This was a far cry from juice. The decisions Oster was now talking about could have life-or-death consequences, not just for her readers but for their communities and even the nation, since one person’s decisions around Covid-19 risk can determine whether they spread it to others.
Looking back at the newsletter, “if I had sort of known what it would turn into, I would have been terrified,” Oster says. But at the time, her transition into an authority on kids and Covid happened the same way the pandemic came to dominate American life: bit by bit, then all at once. And by spring, “Everything else was also so scary that it was hard to separate newsletter-related anxiety from just the general anxiety,” she says.
A major source of that general anxiety — for Oster and nearly every other parent in the country — was schools. Oster was already more optimistic about school safety than some, encouraged by the low incidence of severe Covid-19 in children and by data on school reopenings in Europe. But in the US, she says, “It just seemed like there was no data.”
So in August, she launched the Covid-19 School Response Dashboard, which collected information from schools in 47 states. Schools and districts that opted into the project sent the dashboard their Covid-19 case numbers, as well as information on masks, distancing, and other mitigation strategies. The dashboard represented a small fraction of the more than 55 million students in America, as NPR reported at the time, but as schools in some parts of the country began to reopen, Oster hoped it would be enough to draw some conclusions about safety.
By October, she felt she had her answer: As she wrote in that widely read story in the Atlantic, “Schools do not, in fact, appear to be major spreaders of COVID-19.”
Oster didn’t tell districts to throw caution to the wind and open regardless of community spread — in one November interview, she suggested that cities should consider keeping restrictions on restaurants and other venues in place to limit community spread and make schools safer.
But Oster became one of the most high-profile proponents of the view that schools could reopen safely during the pandemic, and that communities had an obligation to try, to protect children from the learning losses and psychological stress that could come from prolonged remote school. “We do not want to be cavalier or put people at risk,” she wrote in the Atlantic. “But by not opening, we are putting people at risk, too.”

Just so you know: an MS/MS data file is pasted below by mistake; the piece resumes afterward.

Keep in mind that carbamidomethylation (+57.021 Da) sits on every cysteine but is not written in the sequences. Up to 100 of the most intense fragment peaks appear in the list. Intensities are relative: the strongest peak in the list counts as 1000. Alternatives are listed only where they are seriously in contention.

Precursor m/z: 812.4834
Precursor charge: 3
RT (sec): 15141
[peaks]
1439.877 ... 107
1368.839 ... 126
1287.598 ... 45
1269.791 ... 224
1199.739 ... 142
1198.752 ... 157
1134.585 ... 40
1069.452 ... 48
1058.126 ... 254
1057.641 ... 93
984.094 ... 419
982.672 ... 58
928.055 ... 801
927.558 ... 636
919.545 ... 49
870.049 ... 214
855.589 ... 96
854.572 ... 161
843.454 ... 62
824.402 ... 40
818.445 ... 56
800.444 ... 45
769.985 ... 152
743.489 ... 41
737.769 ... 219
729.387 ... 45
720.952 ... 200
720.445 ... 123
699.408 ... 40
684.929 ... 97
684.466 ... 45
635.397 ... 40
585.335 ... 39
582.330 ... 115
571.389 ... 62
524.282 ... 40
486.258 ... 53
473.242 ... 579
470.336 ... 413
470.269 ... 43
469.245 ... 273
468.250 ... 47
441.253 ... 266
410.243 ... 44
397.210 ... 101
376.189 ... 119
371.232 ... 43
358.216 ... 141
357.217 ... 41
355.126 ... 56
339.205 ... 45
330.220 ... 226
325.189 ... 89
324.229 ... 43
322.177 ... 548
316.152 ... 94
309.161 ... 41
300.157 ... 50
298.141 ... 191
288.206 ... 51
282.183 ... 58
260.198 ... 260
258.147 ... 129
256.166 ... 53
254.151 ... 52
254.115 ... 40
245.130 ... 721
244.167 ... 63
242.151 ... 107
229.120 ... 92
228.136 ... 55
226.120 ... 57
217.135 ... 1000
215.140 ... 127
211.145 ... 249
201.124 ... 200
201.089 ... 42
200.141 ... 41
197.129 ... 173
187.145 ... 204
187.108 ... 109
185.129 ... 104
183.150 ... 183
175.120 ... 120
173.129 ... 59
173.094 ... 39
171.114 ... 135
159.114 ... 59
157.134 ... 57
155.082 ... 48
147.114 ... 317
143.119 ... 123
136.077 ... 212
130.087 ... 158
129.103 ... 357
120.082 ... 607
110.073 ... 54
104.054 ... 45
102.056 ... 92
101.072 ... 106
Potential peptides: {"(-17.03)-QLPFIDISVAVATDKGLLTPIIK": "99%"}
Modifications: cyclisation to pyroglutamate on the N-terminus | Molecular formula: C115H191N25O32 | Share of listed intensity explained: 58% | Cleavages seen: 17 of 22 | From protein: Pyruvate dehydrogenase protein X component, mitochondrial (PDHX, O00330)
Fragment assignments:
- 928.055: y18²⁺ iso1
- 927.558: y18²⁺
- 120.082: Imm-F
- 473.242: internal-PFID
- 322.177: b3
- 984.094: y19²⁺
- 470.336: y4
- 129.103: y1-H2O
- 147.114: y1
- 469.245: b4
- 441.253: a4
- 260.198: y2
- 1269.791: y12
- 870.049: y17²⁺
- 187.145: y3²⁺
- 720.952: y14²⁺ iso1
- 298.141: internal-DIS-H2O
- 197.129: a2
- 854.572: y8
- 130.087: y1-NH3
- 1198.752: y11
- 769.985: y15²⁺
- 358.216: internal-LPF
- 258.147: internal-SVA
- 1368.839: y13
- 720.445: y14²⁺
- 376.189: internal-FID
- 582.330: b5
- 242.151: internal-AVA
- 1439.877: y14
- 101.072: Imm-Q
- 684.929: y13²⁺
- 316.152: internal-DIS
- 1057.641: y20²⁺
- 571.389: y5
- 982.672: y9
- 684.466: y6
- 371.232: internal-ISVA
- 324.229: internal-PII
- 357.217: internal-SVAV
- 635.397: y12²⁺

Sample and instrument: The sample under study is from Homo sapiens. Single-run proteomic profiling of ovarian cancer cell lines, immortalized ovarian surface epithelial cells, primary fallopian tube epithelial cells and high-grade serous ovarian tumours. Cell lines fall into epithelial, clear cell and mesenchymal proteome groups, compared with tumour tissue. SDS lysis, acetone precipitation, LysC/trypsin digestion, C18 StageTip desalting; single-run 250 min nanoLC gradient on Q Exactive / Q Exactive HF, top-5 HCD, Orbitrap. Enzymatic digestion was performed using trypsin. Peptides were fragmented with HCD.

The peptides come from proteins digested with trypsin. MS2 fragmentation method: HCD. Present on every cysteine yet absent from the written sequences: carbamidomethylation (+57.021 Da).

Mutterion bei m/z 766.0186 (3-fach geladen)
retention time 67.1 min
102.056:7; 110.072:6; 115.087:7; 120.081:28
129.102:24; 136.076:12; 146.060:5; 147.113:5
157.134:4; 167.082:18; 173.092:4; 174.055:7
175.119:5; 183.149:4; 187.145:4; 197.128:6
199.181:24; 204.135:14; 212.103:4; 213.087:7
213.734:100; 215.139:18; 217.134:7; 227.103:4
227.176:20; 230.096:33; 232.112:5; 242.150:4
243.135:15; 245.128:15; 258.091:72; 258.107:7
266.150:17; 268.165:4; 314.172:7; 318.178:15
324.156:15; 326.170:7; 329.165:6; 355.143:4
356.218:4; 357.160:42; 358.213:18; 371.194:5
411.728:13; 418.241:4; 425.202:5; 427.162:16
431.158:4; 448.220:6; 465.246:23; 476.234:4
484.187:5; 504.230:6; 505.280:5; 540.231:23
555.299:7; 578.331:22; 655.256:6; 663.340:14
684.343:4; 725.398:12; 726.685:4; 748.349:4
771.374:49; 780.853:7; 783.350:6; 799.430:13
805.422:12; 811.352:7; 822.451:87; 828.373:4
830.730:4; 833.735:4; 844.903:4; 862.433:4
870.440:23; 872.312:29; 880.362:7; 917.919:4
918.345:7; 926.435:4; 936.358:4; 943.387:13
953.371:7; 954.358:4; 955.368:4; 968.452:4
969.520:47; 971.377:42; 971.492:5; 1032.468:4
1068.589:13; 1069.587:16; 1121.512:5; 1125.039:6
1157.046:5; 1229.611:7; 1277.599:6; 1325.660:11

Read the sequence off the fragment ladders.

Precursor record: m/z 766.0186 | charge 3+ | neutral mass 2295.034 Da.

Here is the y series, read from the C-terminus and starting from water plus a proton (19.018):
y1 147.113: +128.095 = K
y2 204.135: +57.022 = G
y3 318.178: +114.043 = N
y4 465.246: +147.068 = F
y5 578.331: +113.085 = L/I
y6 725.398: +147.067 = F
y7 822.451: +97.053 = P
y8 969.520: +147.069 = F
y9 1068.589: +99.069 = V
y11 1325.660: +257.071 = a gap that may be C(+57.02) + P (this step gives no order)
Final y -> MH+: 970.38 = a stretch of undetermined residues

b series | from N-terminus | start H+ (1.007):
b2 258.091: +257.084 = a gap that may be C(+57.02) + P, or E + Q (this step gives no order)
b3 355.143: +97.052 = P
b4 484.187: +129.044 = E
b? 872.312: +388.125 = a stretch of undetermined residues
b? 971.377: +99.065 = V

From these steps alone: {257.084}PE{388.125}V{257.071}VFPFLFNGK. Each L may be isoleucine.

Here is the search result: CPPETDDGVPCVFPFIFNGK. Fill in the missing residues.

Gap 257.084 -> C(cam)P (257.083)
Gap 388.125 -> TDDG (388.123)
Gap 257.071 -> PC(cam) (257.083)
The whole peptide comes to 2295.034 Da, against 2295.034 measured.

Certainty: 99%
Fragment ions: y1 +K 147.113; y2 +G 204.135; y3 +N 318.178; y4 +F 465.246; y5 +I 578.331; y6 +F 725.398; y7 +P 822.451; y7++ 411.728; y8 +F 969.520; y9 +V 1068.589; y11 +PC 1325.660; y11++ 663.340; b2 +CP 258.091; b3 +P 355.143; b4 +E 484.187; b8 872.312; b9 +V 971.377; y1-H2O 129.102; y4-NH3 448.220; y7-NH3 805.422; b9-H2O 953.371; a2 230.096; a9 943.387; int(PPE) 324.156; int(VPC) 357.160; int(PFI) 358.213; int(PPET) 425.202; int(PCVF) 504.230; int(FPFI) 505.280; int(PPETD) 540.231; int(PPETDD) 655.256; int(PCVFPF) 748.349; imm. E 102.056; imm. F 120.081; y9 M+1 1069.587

Her claim quickly sparked backlash, from epidemiologists who disagreed with her findings, from teachers concerned for their safety, and from ordinary people who feared she was endangering the whole country by advocating for school reopening. “For someone who is known for writing a lot of controversial things, I am oddly thin-skinned when people criticize me,” she wrote in her newsletter at the time. “Instagram is rough.”
One of the most common concerns was that Oster was making her conclusion on the safety of schools “on the basis of really faulty data,” Dominique Heinke, an epidemiologist in North Carolina who has been vocal on Covid and kids, tells Vox.
The schools in the dashboard weren’t a random sample of the American population — principals and district leaders were able to opt in, and those with the money and resources to enforce better mitigation procedures might have been more likely to do so. For example, in 27 states, including Florida, New York, and Mississippi, Oster’s data did not include any urban non-charter public schools, at least as of last October. (Oster says her team has since added such schools in several of those states.)